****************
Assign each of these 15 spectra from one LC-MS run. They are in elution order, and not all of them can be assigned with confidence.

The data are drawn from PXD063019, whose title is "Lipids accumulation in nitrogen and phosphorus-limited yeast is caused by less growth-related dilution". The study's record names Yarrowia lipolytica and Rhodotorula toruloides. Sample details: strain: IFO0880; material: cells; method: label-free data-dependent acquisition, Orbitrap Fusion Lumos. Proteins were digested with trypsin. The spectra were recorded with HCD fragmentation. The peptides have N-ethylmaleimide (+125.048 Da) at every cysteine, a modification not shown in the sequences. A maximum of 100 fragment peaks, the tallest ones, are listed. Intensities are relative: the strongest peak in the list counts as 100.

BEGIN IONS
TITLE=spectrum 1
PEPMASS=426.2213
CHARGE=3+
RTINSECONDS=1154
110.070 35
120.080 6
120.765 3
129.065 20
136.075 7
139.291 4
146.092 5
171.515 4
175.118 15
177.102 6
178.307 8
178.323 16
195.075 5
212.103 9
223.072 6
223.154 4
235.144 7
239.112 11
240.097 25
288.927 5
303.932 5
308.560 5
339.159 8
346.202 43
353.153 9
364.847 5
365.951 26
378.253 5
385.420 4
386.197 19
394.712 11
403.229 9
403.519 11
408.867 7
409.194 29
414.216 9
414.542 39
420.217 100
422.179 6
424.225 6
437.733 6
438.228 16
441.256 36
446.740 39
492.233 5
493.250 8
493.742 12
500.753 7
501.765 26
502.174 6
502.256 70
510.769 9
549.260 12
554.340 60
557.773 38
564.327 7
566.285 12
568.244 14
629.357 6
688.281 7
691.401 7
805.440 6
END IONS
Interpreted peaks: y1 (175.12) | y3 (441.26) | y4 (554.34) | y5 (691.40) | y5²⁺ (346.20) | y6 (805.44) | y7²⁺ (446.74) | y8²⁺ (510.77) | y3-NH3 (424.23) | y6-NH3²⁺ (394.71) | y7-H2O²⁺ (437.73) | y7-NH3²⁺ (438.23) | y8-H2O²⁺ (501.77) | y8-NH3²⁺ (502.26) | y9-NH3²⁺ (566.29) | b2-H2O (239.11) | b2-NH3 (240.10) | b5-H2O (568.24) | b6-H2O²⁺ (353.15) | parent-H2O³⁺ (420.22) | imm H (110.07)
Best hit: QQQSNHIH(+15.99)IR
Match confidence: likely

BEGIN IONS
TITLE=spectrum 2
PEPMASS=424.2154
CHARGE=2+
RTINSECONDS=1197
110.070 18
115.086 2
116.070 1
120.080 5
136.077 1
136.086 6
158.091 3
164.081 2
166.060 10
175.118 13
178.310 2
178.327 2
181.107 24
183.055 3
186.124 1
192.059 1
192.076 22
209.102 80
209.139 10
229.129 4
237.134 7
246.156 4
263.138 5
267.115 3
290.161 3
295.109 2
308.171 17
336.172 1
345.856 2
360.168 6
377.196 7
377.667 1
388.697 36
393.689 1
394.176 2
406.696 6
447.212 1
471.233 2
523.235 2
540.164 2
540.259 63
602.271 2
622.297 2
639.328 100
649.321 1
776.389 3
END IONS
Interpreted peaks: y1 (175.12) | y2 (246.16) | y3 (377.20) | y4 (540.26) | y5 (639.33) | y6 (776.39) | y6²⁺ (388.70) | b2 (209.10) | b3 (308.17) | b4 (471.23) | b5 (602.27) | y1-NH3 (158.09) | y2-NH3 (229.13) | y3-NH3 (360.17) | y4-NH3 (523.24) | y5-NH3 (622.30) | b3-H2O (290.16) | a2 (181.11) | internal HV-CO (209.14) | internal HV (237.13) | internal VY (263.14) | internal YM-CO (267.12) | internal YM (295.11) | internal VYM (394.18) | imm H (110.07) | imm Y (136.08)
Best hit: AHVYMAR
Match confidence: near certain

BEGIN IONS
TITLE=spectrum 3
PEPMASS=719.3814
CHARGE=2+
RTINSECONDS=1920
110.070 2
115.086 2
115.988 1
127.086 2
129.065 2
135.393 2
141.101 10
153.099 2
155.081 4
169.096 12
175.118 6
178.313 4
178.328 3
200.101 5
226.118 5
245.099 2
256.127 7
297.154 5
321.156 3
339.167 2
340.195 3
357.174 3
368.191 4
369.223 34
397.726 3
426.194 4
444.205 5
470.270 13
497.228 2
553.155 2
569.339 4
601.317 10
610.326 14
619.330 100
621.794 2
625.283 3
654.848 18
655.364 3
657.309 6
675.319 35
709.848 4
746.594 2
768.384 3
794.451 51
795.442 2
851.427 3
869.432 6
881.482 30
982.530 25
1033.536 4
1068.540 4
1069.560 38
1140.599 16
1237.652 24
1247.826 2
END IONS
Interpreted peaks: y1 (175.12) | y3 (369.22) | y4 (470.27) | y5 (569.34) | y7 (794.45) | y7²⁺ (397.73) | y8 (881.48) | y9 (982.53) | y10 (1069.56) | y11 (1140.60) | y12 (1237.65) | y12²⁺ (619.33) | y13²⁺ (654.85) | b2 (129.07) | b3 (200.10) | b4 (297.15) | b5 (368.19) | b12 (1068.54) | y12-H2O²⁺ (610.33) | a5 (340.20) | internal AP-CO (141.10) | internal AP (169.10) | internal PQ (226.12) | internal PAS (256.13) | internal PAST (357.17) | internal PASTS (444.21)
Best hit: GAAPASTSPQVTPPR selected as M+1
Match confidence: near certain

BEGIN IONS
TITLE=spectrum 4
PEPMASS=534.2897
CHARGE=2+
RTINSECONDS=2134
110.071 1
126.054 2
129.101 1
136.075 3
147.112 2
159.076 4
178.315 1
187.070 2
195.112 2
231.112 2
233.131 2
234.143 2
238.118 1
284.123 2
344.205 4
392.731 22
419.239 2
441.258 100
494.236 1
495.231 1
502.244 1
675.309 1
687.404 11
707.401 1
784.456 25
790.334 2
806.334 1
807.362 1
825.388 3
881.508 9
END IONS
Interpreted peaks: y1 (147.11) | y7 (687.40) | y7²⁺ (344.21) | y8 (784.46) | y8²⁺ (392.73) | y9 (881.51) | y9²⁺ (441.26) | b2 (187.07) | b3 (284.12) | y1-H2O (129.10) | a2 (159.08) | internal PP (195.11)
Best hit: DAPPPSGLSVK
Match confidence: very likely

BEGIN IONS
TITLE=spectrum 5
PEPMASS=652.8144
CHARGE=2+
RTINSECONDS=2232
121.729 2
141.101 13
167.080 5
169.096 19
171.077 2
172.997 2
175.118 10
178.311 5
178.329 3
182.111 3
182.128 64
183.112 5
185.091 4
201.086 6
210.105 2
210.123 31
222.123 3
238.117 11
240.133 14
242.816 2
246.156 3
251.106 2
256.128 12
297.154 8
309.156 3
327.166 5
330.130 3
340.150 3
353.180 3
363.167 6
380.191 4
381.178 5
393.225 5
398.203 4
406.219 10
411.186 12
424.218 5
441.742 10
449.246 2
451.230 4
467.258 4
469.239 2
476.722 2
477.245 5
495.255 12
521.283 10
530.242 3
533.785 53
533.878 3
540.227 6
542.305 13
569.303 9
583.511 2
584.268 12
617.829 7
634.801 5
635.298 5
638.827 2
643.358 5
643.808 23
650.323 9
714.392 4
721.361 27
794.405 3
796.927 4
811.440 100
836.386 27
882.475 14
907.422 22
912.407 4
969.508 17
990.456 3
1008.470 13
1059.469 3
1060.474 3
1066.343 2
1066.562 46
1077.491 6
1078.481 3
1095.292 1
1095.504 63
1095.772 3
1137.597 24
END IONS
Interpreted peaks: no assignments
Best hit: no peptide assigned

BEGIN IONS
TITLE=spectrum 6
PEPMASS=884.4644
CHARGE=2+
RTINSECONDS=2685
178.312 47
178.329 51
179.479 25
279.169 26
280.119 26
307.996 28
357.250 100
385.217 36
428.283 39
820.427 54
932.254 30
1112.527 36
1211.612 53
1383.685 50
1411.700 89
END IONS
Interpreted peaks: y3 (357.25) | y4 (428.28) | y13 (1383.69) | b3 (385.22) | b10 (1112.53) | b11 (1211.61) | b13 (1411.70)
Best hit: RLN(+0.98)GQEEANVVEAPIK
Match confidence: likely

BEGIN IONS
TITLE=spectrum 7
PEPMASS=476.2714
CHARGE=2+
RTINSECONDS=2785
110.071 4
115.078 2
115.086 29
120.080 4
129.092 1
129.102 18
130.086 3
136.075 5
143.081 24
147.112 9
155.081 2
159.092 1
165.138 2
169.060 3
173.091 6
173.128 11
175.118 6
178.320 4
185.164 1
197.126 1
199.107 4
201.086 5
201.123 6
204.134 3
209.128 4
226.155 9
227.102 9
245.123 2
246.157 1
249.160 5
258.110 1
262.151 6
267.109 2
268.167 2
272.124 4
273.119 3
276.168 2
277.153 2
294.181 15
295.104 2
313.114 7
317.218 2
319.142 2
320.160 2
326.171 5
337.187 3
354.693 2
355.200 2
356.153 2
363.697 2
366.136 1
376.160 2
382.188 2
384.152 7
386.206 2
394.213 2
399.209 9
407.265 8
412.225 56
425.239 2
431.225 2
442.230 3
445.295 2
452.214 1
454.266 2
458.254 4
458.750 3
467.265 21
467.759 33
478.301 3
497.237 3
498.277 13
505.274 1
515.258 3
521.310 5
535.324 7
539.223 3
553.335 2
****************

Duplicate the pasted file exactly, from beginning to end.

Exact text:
Assign each of these 15 spectra from one LC-MS run. They are in elution order, and not all of them can be assigned with confidence.

The data are drawn from PXD063019, whose title is "Lipids accumulation in nitrogen and phosphorus-limited yeast is caused by less growth-related dilution". The study's record names Yarrowia lipolytica and Rhodotorula toruloides. Sample details: strain: IFO0880; material: cells; method: label-free data-dependent acquisition, Orbitrap Fusion Lumos. Proteins were digested with trypsin. The spectra were recorded with HCD fragmentation. The peptides have N-ethylmaleimide (+125.048 Da) at every cysteine, a modification not shown in the sequences. A maximum of 100 fragment peaks, the tallest ones, are listed. Intensities are relative: the strongest peak in the list counts as 100.

BEGIN IONS
TITLE=spectrum 1
PEPMASS=426.2213
CHARGE=3+
RTINSECONDS=1154
110.070 35
120.080 6
120.765 3
129.065 20
136.075 7
139.291 4
146.092 5
171.515 4
175.118 15
177.102 6
178.307 8
178.323 16
195.075 5
212.103 9
223.072 6
223.154 4
235.144 7
239.112 11
240.097 25
288.927 5
303.932 5
308.560 5
339.159 8
346.202 43
353.153 9
364.847 5
365.951 26
378.253 5
385.420 4
386.197 19
394.712 11
403.229 9
403.519 11
408.867 7
409.194 29
414.216 9
414.542 39
420.217 100
422.179 6
424.225 6
437.733 6
438.228 16
441.256 36
446.740 39
492.233 5
493.250 8
493.742 12
500.753 7
501.765 26
502.174 6
502.256 70
510.769 9
549.260 12
554.340 60
557.773 38
564.327 7
566.285 12
568.244 14
629.357 6
688.281 7
691.401 7
805.440 6
END IONS
Interpreted peaks: y1 (175.12) | y3 (441.26) | y4 (554.34) | y5 (691.40) | y5²⁺ (346.20) | y6 (805.44) | y7²⁺ (446.74) | y8²⁺ (510.77) | y3-NH3 (424.23) | y6-NH3²⁺ (394.71) | y7-H2O²⁺ (437.73) | y7-NH3²⁺ (438.23) | y8-H2O²⁺ (501.77) | y8-NH3²⁺ (502.26) | y9-NH3²⁺ (566.29) | b2-H2O (239.11) | b2-NH3 (240.10) | b5-H2O (568.24) | b6-H2O²⁺ (353.15) | parent-H2O³⁺ (420.22) | imm H (110.07)
Best hit: QQQSNHIH(+15.99)IR
Match confidence: likely

BEGIN IONS
TITLE=spectrum 2
PEPMASS=424.2154
CHARGE=2+
RTINSECONDS=1197
110.070 18
115.086 2
116.070 1
120.080 5
136.077 1
136.086 6
158.091 3
164.081 2
166.060 10
175.118 13
178.310 2
178.327 2
181.107 24
183.055 3
186.124 1
192.059 1
192.076 22
209.102 80
209.139 10
229.129 4
237.134 7
246.156 4
263.138 5
267.115 3
290.161 3
295.109 2
308.171 17
336.172 1
345.856 2
360.168 6
377.196 7
377.667 1
388.697 36
393.689 1
394.176 2
406.696 6
447.212 1
471.233 2
523.235 2
540.164 2
540.259 63
602.271 2
622.297 2
639.328 100
649.321 1
776.389 3
END IONS
Interpreted peaks: y1 (175.12) | y2 (246.16) | y3 (377.20) | y4 (540.26) | y5 (639.33) | y6 (776.39) | y6²⁺ (388.70) | b2 (209.10) | b3 (308.17) | b4 (471.23) | b5 (602.27) | y1-NH3 (158.09) | y2-NH3 (229.13) | y3-NH3 (360.17) | y4-NH3 (523.24) | y5-NH3 (622.30) | b3-H2O (290.16) | a2 (181.11) | internal HV-CO (209.14) | internal HV (237.13) | internal VY (263.14) | internal YM-CO (267.12) | internal YM (295.11) | internal VYM (394.18) | imm H (110.07) | imm Y (136.08)
Best hit: AHVYMAR
Match confidence: near certain

BEGIN IONS
TITLE=spectrum 3
PEPMASS=719.3814
CHARGE=2+
RTINSECONDS=1920
110.070 2
115.086 2
115.988 1
127.086 2
129.065 2
135.393 2
141.101 10
153.099 2
155.081 4
169.096 12
175.118 6
178.313 4
178.328 3
200.101 5
226.118 5
245.099 2
256.127 7
297.154 5
321.156 3
339.167 2
340.195 3
357.174 3
368.191 4
369.223 34
397.726 3
426.194 4
444.205 5
470.270 13
497.228 2
553.155 2
569.339 4
601.317 10
610.326 14
619.330 100
621.794 2
625.283 3
654.848 18
655.364 3
657.309 6
675.319 35
709.848 4
746.594 2
768.384 3
794.451 51
795.442 2
851.427 3
869.432 6
881.482 30
982.530 25
1033.536 4
1068.540 4
1069.560 38
1140.599 16
1237.652 24
1247.826 2
END IONS
Interpreted peaks: y1 (175.12) | y3 (369.22) | y4 (470.27) | y5 (569.34) | y7 (794.45) | y7²⁺ (397.73) | y8 (881.48) | y9 (982.53) | y10 (1069.56) | y11 (1140.60) | y12 (1237.65) | y12²⁺ (619.33) | y13²⁺ (654.85) | b2 (129.07) | b3 (200.10) | b4 (297.15) | b5 (368.19) | b12 (1068.54) | y12-H2O²⁺ (610.33) | a5 (340.20) | internal AP-CO (141.10) | internal AP (169.10) | internal PQ (226.12) | internal PAS (256.13) | internal PAST (357.17) | internal PASTS (444.21)
Best hit: GAAPASTSPQVTPPR selected as M+1
Match confidence: near certain

BEGIN IONS
TITLE=spectrum 4
PEPMASS=534.2897
CHARGE=2+
RTINSECONDS=2134
110.071 1
126.054 2
129.101 1
136.075 3
147.112 2
159.076 4
178.315 1
187.070 2
195.112 2
231.112 2
233.131 2
234.143 2
238.118 1
284.123 2
344.205 4
392.731 22
419.239 2
441.258 100
494.236 1
495.231 1
502.244 1
675.309 1
687.404 11
707.401 1
784.456 25
790.334 2
806.334 1
807.362 1
825.388 3
881.508 9
END IONS
Interpreted peaks: y1 (147.11) | y7 (687.40) | y7²⁺ (344.21) | y8 (784.46) | y8²⁺ (392.73) | y9 (881.51) | y9²⁺ (441.26) | b2 (187.07) | b3 (284.12) | y1-H2O (129.10) | a2 (159.08) | internal PP (195.11)
Best hit: DAPPPSGLSVK
Match confidence: very likely

BEGIN IONS
TITLE=spectrum 5
PEPMASS=652.8144
CHARGE=2+
RTINSECONDS=2232
121.729 2
141.101 13
167.080 5
169.096 19
171.077 2
172.997 2
175.118 10
178.311 5
178.329 3
182.111 3
182.128 64
183.112 5
185.091 4
201.086 6
210.105 2
210.123 31
222.123 3
238.117 11
240.133 14
242.816 2
246.156 3
251.106 2
256.128 12
297.154 8
309.156 3
327.166 5
330.130 3
340.150 3
353.180 3
363.167 6
380.191 4
381.178 5
393.225 5
398.203 4
406.219 10
411.186 12
424.218 5
441.742 10
449.246 2
451.230 4
467.258 4
469.239 2
476.722 2
477.245 5
495.255 12
521.283 10
530.242 3
533.785 53
533.878 3
540.227 6
542.305 13
569.303 9
583.511 2
584.268 12
617.829 7
634.801 5
635.298 5
638.827 2
643.358 5
643.808 23
650.323 9
714.392 4
721.361 27
794.405 3
796.927 4
811.440 100
836.386 27
882.475 14
907.422 22
912.407 4
969.508 17
990.456 3
1008.470 13
1059.469 3
1060.474 3
1066.343 2
1066.562 46
1077.491 6
1078.481 3
1095.292 1
1095.504 63
1095.772 3
1137.597 24
END IONS
Interpreted peaks: no assignments
Best hit: no peptide assigned

BEGIN IONS
TITLE=spectrum 6
PEPMASS=884.4644
CHARGE=2+
RTINSECONDS=2685
178.312 47
178.329 51
179.479 25
279.169 26
280.119 26
307.996 28
357.250 100
385.217 36
428.283 39
820.427 54
932.254 30
1112.527 36
1211.612 53
1383.685 50
1411.700 89
END IONS
Interpreted peaks: y3 (357.25) | y4 (428.28) | y13 (1383.69) | b3 (385.22) | b10 (1112.53) | b11 (1211.61) | b13 (1411.70)
Best hit: RLN(+0.98)GQEEANVVEAPIK
Match confidence: likely

BEGIN IONS
TITLE=spectrum 7
PEPMASS=476.2714
CHARGE=2+
RTINSECONDS=2785
110.071 4
115.078 2
115.086 29
120.080 4
129.092 1
129.102 18
130.086 3
136.075 5
143.081 24
147.112 9
155.081 2
159.092 1
165.138 2
169.060 3
173.091 6
173.128 11
175.118 6
178.320 4
185.164 1
197.126 1
199.107 4
201.086 5
201.123 6
204.134 3
209.128 4
226.155 9
227.102 9
245.123 2
246.157 1
249.160 5
258.110 1
262.151 6
267.109 2
268.167 2
272.124 4
273.119 3
276.168 2
277.153 2
294.181 15
295.104 2
313.114 7
317.218 2
319.142 2
320.160 2
326.171 5
337.187 3
354.693 2
355.200 2
356.153 2
363.697 2
366.136 1
376.160 2
382.188 2
384.152 7
386.206 2
394.213 2
399.209 9
407.265 8
412.225 56
425.239 2
431.225 2
442.230 3
445.295 2
452.214 1
454.266 2
458.254 4
458.750 3
467.265 21
467.759 33
478.301 3
497.237 3
498.277 13
505.274 1
515.258 3
521.310 5
535.324 7
539.223 3
553.335 2